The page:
It’s hard to believe that Joshua Paul Davis, aka DJ Shadow, released his debut album Endtroducing….. almost 20 years ago. That record was notable for both being the first completely sampled record and for ripping up the rule book when it came to the idea of what hip hop could be. Predominantly instrumental, it was a collection that ingeniously manipulated beats and incorporated obscure samples like never before.
Twenty years on from his landmark debut, 1996’s Endtroducing, Californian Josh Davis has changed his modus operandi. His fifth album emphasises live instrumentation and innovative production software, rather than the sampling on which he built his reputation. It broadly makes for a winning reboot, from the old-skool hip-hop stylings of The Sideshow and the urgency of Nobody Speak, a collaboration with Run the Jewels, to the more menacing atmosphere of Depth Charge and the jazz inflections of Ashes to Oceans.
In an interview announcing his new album, Josh Davis called its predecessor, 2011's The Less You Know, The Better, a "parting gift" for fans who still held onto the sample-based sound he perfected on Endtroducing..... 20 years later, The Mountain Will Fall (and the Liquid Amber EP before it) marks the start of a new era for DJ Shadow, who now uses Ableton Live more than MPCs and tours on the dance music festival circuit. Liquid Amber was a rocky start, gesturing towards big-room EDM over the nuance of Davis's best work.
Man, it’s tough to be DJ Shadow nowadays, isn’t it? The problem with releasing one of the best albums of all time as your debut—as Shadow did with Endtroducing….., a masterpiece of sampling and instrumental hip-hop—is that everything you do afterwards will probably pale in comparison. This rule has certainly held true with Josh Davis, about whom hardly anything has been written (this review included) which hasn’t mentioned his debut (and, in the rare case this happens, his excellent sophomore LP The Private Press usually gets name-checked instead). Even on The Mountain Will Fall, his newest release, Davis can’t escape the past.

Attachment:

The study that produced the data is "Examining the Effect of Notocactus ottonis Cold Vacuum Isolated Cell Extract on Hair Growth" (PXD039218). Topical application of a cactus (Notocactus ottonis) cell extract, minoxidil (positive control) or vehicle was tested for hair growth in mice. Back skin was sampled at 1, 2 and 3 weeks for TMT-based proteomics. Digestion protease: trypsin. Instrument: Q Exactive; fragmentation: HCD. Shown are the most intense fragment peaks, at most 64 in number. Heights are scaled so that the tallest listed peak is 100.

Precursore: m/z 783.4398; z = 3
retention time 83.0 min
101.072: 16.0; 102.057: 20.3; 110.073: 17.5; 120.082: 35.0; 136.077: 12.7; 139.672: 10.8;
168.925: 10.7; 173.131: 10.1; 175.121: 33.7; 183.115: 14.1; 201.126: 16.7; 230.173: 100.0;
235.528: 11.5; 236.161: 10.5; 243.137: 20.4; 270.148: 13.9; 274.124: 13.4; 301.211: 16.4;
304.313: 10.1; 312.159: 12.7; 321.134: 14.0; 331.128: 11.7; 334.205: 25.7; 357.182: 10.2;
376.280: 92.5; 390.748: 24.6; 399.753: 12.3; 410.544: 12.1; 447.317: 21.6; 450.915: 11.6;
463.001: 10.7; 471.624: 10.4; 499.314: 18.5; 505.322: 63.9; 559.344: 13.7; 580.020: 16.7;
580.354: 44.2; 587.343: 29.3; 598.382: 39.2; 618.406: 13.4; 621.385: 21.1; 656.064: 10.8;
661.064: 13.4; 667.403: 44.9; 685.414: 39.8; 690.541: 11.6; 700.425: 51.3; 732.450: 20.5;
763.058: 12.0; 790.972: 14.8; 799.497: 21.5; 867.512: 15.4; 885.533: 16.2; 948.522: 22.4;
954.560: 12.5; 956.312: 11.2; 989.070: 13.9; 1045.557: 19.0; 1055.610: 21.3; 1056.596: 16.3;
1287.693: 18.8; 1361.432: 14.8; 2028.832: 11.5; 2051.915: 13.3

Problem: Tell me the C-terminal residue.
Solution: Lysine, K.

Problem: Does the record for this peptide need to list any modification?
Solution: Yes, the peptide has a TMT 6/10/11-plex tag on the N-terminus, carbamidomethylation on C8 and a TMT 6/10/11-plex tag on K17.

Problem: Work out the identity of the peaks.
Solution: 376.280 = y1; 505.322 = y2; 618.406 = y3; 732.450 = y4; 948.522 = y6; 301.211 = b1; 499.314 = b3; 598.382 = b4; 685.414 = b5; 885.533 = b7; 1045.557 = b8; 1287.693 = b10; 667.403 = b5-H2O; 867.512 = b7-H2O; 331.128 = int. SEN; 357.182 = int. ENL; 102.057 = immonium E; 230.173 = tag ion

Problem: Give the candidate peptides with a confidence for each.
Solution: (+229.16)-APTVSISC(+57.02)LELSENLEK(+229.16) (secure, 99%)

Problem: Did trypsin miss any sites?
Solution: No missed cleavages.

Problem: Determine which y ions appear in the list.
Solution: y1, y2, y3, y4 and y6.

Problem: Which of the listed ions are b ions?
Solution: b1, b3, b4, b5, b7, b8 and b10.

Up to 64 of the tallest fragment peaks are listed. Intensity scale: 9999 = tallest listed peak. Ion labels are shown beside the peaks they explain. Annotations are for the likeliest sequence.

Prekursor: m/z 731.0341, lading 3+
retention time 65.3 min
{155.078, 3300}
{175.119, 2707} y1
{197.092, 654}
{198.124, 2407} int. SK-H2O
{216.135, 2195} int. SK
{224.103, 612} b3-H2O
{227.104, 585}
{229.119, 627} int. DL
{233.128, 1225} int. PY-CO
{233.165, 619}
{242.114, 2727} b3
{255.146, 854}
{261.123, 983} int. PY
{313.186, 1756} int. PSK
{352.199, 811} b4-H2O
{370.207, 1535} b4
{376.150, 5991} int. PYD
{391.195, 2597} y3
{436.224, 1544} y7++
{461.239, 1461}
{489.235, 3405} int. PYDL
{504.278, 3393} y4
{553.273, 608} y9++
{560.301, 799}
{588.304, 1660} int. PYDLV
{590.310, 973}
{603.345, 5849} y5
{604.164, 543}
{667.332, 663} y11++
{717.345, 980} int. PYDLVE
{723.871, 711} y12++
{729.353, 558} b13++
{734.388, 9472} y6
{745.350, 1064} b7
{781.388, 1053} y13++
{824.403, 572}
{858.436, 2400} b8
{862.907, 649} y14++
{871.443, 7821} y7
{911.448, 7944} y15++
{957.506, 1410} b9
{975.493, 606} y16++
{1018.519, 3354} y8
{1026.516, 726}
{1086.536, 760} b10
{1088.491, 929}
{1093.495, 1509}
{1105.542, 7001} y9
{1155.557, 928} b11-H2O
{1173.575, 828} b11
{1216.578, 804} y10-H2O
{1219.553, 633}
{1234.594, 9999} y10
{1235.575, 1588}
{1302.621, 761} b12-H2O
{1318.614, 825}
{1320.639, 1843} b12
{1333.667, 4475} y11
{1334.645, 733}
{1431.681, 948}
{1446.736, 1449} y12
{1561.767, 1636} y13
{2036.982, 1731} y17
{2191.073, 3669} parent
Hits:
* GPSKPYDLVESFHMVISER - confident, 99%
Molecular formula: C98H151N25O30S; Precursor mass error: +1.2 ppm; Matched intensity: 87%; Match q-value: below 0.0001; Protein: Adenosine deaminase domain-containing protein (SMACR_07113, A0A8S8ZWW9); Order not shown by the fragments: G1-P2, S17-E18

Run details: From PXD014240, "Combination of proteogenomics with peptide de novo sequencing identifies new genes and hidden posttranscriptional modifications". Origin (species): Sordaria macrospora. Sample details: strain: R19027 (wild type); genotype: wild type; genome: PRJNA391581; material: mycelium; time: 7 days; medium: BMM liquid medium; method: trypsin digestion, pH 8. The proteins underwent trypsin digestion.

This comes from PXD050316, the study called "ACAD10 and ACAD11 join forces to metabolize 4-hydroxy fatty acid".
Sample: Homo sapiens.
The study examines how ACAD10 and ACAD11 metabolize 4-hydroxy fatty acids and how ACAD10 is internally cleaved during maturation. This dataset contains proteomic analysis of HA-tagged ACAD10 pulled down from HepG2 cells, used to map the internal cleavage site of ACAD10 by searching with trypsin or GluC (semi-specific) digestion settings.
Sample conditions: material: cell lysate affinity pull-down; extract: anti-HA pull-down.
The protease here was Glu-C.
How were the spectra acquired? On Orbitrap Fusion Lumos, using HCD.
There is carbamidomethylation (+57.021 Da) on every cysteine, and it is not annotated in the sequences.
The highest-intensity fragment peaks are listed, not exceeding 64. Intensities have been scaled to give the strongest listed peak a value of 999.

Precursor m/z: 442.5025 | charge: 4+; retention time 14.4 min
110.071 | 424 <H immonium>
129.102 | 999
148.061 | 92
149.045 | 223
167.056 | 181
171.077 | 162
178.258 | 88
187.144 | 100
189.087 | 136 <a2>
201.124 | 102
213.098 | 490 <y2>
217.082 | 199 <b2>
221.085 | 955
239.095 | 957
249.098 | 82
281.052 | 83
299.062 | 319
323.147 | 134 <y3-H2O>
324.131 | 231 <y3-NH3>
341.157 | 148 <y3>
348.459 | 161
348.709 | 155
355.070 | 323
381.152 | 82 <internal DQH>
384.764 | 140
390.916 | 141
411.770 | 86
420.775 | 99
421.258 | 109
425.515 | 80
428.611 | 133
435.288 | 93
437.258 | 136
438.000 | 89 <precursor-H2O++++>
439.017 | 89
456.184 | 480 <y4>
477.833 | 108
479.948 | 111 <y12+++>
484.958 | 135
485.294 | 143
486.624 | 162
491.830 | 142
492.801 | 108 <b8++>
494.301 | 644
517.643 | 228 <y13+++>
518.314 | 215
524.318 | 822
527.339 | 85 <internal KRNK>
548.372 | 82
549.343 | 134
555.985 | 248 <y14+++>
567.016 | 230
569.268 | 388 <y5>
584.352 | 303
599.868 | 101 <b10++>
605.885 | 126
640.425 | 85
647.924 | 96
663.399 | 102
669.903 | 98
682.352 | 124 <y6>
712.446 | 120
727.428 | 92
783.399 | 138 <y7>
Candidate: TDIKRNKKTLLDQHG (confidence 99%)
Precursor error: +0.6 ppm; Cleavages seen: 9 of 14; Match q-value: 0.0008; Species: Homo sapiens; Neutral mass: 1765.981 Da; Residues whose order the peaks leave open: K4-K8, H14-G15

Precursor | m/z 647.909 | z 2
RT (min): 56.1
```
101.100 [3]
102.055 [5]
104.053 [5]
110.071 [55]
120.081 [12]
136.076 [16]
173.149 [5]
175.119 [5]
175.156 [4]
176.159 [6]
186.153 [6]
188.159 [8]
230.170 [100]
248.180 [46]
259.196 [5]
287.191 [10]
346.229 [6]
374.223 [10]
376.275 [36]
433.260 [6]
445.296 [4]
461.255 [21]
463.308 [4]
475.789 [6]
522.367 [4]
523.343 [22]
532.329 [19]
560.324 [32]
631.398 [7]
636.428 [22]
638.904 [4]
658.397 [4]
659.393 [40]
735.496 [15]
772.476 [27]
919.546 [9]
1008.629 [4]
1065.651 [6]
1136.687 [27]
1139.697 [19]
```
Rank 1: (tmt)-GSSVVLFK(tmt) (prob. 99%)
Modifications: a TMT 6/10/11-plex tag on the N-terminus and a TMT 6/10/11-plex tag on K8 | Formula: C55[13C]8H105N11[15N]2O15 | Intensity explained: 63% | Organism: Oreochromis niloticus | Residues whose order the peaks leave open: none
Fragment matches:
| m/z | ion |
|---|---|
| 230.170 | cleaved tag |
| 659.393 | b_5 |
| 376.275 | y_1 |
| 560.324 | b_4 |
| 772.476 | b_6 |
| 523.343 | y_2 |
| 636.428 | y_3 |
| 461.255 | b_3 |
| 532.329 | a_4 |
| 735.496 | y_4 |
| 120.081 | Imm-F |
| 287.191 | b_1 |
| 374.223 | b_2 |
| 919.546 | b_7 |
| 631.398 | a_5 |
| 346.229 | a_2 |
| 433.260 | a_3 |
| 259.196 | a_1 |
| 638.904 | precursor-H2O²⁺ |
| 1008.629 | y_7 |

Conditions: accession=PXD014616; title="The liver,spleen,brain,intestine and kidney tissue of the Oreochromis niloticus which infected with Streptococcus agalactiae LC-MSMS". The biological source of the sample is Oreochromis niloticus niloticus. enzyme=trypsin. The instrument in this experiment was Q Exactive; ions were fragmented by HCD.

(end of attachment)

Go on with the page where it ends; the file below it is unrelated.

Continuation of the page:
DJ Shadow's 1996 landmark Endtroducing… was about as ambitious a slacker monument as had ever been committed to wax (or at least Mo' Wax), a carefully curated quilt of influences, samples, and breakbeats. By comparison, The Mountain Will Fall is just slack, with perfunctory ideas waiting impatiently for guest stars to enliven them through association. Where once Josh Davis's ideas seemed to spill forth from his record crates like blood from the Overlook Hotel's elevators, the innovation has scabbed over on The Mountain Will Fall.
“Hi.” This simple utterance kicks off “The Mountain Will Fall,” the leadoff track from DJ Shadow’s new album of the same name, right before a swell of operatic sound (reminiscent of the theme accompanying the THX logo prior to a movie screening) rises from the silence. This coupling, of the slight and unobtrusive with the bombastic, is a fitting reintroduction for an artist who has made a career of fusing unlikely and disparate components into a unique musical whole. The Mountain Will Fall is the first proper album in half a decade from the artist, and it showcases a confident new direction, largely moving beyond the sample-driven work that first earned him fame.
“The Mountain Will Fall,” DJ Shadow DJ Shadow’s 1996 debut album, “Endtroducing,” is among the most pivotal recordings in recent history; armed with just a sampler, a pile of old, obscure records, and an early ProTools rig, Shadow exploded the possibilities of what hip-hop and electronic music could be. The album predicted methodologies that would become commonplace, and illuminated paths of musical creation that previously had only been hinted at. Two decades and four albums later, Shadow finds himself atop a similar creative pinnacle with “The Mountain Will Fall,” an album that bridges eras to envision what the future may hold.
DJ Shadow set a new standard for the art of sample-based composition with his auspicious 1996 debut album, "Endtroducing …" It was an album that turned snippets of obscure recordings into aural journeys, as if Shadow were orchestrating a perfectly sequenced dream, creating order out of randomness. That everything Shadow, aka Josh Davis, has created since will be measured against his 20-year-old masterpiece is a daunting prospect, but he continues to produce challenging work and refuses to repeat himself. His fifth studio album, "The Mountain Will Fall" (Mass Appeal), is no exception.
DJ Shadow 'The Mountain Will Fall' (Mass Appeal)Genius clearly isn’t enough sometimes. This album shows that DJ Shadow’s superhuman abilities – in reassembling sounds, samples, textures and melodies into something greater than the sum of their parts – have clearly been undiminished by time. There are ebbing and flowing synths that pluck at the heartstrings, single drum hits that alone can make your synapses tingle and gorgeous hooks and atmospheres agogo.
‘Endtroducing’, DJ Shadow’s debut, made for one of the most innovative and cool albums of the ’90s. An instrumental hip-hop record built entirely from samples, for all its fragmentary nature it felt smart like arthouse cinema, stirring like a classical symphony and cool like imported trainers. It’s the sort of record that’s difficult to top, but the odd thing about Shadow – a Californian crate digger named Josh Davis – is that he hasn’t really tried.